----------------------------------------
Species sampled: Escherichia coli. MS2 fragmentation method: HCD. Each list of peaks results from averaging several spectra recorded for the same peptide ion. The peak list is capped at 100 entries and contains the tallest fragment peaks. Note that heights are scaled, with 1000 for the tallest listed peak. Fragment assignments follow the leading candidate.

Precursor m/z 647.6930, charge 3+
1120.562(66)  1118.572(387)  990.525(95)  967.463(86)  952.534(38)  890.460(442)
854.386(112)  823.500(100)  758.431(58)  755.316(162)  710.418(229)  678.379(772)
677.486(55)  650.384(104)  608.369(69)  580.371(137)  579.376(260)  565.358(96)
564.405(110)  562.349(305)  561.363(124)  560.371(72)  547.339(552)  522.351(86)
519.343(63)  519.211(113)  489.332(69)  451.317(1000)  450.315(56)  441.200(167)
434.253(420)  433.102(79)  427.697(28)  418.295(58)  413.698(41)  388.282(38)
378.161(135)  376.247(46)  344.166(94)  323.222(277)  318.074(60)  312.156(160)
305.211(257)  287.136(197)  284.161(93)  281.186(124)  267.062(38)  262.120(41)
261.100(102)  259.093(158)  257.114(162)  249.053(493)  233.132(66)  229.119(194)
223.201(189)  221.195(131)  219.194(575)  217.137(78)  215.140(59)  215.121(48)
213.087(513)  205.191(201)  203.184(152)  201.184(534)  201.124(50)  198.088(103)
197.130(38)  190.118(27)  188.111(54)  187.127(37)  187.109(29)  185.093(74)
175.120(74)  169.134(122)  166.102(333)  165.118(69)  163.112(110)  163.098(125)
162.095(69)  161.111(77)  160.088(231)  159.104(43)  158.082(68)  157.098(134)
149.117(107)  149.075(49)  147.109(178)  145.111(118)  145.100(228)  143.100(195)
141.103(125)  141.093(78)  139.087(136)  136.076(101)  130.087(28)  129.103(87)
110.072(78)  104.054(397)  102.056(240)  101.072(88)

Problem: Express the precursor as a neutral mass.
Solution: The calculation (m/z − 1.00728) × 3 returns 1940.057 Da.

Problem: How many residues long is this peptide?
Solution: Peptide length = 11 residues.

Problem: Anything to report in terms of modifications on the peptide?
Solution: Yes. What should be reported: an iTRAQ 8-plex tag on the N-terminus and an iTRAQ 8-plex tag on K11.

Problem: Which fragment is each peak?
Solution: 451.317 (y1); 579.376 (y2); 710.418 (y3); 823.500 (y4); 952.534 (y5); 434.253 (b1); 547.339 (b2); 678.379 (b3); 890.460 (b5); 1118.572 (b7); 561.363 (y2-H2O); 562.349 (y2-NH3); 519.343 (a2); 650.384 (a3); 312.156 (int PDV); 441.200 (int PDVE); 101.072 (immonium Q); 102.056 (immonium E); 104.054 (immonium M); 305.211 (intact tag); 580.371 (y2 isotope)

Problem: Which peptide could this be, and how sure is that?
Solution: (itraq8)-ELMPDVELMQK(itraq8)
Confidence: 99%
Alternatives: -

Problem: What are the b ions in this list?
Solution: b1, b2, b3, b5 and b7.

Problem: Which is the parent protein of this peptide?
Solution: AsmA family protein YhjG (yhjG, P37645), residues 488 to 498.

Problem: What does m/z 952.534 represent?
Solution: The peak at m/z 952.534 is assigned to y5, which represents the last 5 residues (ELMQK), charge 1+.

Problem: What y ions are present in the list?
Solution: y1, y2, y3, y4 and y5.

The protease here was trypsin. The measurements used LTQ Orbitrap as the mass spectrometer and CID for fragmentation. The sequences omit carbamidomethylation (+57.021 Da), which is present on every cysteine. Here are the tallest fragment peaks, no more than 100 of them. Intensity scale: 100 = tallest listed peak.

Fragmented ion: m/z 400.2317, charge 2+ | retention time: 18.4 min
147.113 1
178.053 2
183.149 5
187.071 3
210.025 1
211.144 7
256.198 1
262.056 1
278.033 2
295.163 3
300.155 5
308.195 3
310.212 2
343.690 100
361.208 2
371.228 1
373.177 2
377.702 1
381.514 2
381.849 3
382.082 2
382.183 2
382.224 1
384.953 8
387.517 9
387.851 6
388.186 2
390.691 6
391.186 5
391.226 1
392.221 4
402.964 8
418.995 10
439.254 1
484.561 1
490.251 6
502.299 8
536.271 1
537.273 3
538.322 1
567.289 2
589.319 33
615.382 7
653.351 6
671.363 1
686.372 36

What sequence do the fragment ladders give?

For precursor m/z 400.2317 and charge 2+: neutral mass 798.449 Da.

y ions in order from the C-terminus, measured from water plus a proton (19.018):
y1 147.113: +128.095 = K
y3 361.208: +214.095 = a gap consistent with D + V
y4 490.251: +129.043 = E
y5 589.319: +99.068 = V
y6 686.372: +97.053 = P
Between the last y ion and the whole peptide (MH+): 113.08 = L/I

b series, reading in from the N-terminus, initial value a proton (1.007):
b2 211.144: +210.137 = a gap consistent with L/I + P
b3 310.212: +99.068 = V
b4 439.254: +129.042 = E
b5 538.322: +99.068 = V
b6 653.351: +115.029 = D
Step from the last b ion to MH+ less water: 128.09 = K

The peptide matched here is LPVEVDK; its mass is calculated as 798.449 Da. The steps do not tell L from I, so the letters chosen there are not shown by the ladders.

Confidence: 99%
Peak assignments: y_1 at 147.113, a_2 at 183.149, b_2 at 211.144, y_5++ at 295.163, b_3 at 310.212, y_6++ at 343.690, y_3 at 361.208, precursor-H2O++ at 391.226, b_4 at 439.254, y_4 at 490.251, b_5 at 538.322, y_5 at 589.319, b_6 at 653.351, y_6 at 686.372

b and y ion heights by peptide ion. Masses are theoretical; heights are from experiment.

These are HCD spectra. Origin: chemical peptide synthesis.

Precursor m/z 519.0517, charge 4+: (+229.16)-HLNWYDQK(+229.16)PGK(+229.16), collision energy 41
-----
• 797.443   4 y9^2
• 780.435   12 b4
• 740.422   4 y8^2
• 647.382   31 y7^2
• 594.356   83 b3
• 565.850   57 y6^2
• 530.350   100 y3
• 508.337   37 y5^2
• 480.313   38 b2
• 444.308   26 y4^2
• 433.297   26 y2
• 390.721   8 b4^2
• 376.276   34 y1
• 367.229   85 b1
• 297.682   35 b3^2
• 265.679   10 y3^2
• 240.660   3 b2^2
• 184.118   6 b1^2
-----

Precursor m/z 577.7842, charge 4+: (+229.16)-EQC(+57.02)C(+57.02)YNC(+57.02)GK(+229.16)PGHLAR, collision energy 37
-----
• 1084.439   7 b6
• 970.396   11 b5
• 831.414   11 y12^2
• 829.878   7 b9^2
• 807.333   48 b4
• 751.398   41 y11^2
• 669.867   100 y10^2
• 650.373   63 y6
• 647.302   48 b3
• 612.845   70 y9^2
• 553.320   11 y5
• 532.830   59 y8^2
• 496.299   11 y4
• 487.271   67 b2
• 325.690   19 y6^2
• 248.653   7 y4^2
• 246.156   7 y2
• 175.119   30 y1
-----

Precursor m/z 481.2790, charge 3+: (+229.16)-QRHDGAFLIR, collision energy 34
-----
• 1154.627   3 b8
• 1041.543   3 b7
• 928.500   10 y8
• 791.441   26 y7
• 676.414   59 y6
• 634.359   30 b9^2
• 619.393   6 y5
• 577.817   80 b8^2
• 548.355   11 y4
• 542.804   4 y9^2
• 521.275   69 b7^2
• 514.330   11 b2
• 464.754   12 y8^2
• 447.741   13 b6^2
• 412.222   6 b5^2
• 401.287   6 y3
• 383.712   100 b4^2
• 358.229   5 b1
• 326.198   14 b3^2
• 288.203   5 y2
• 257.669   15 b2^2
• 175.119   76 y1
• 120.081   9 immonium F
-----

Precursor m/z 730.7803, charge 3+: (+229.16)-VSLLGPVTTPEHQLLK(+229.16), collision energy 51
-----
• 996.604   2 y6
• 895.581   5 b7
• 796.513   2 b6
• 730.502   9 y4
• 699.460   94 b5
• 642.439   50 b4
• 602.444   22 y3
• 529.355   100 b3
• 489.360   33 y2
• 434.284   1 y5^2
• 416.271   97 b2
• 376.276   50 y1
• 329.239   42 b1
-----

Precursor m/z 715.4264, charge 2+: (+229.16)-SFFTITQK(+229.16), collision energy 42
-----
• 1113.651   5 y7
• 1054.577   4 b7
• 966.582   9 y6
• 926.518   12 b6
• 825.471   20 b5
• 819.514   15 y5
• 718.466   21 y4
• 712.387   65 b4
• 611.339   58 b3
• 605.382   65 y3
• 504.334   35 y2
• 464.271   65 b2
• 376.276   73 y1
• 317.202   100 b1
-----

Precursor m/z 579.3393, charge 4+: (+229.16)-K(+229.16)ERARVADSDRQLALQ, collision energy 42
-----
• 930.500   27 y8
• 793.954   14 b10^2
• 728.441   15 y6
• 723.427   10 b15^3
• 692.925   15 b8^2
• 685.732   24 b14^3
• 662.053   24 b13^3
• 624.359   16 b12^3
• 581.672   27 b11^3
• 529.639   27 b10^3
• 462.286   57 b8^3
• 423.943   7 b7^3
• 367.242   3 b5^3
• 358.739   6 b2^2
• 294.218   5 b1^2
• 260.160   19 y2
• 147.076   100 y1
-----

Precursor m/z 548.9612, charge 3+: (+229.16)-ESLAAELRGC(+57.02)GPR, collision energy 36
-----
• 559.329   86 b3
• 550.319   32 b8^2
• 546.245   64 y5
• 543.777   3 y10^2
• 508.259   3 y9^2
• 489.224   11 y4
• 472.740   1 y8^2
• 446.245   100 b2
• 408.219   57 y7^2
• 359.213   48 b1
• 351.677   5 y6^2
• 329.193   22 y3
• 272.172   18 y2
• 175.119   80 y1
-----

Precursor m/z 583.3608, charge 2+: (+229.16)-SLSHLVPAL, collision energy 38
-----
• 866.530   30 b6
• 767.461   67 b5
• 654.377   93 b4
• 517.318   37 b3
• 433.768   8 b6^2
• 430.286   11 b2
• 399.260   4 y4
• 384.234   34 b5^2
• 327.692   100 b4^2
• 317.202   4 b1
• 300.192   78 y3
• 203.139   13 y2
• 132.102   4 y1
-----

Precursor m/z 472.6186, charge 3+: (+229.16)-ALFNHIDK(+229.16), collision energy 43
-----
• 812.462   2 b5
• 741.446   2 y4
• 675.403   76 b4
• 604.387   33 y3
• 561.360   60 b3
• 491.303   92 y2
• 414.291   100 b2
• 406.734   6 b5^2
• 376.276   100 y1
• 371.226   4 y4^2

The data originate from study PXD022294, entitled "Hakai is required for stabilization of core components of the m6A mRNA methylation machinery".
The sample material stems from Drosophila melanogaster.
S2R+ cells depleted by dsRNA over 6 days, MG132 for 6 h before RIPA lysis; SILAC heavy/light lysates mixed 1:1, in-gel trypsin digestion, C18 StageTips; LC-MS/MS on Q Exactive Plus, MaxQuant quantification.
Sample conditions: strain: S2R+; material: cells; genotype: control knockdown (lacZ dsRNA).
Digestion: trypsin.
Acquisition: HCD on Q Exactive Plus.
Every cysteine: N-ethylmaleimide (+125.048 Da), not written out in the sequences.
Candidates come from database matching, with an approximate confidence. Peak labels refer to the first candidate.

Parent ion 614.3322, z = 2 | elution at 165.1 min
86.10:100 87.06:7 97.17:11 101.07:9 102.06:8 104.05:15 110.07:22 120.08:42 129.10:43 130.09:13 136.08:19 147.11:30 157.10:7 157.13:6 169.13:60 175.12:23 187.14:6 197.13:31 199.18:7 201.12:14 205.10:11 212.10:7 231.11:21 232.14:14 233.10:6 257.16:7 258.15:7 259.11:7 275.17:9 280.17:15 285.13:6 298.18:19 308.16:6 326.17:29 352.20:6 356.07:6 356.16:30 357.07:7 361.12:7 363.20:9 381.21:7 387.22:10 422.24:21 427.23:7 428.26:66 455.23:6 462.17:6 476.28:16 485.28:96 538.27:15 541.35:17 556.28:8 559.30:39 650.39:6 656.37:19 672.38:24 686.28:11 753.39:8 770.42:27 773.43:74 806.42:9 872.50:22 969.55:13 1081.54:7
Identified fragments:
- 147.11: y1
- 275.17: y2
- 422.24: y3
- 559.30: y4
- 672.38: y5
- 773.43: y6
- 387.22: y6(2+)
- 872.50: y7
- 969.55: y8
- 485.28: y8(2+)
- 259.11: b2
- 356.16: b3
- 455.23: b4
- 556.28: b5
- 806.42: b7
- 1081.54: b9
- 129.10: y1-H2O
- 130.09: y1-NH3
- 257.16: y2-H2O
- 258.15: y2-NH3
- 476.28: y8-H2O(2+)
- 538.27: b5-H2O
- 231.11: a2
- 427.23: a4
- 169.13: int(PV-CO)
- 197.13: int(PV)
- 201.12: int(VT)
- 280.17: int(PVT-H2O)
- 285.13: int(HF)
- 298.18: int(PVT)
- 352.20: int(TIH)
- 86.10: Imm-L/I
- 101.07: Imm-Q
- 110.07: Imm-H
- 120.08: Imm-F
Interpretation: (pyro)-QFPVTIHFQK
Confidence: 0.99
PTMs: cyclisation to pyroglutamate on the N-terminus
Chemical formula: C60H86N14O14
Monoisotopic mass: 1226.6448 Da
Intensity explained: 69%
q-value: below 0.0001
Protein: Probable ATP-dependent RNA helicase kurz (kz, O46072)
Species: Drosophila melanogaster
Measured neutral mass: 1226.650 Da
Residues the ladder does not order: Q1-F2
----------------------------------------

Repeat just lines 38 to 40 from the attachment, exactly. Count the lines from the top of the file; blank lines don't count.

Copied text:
Problem: What y ions are present in the list?
Solution: y1, y2, y3, y4 and y5.

The protease here was trypsin. The measurements used LTQ Orbitrap as the mass spectrometer and CID for fragmentation. The sequences omit carbamidomethylation (+57.021 Da), which is present on every cysteine. Here are the tallest fragment peaks, no more than 100 of them. Intensity scale: 100 = tallest listed peak.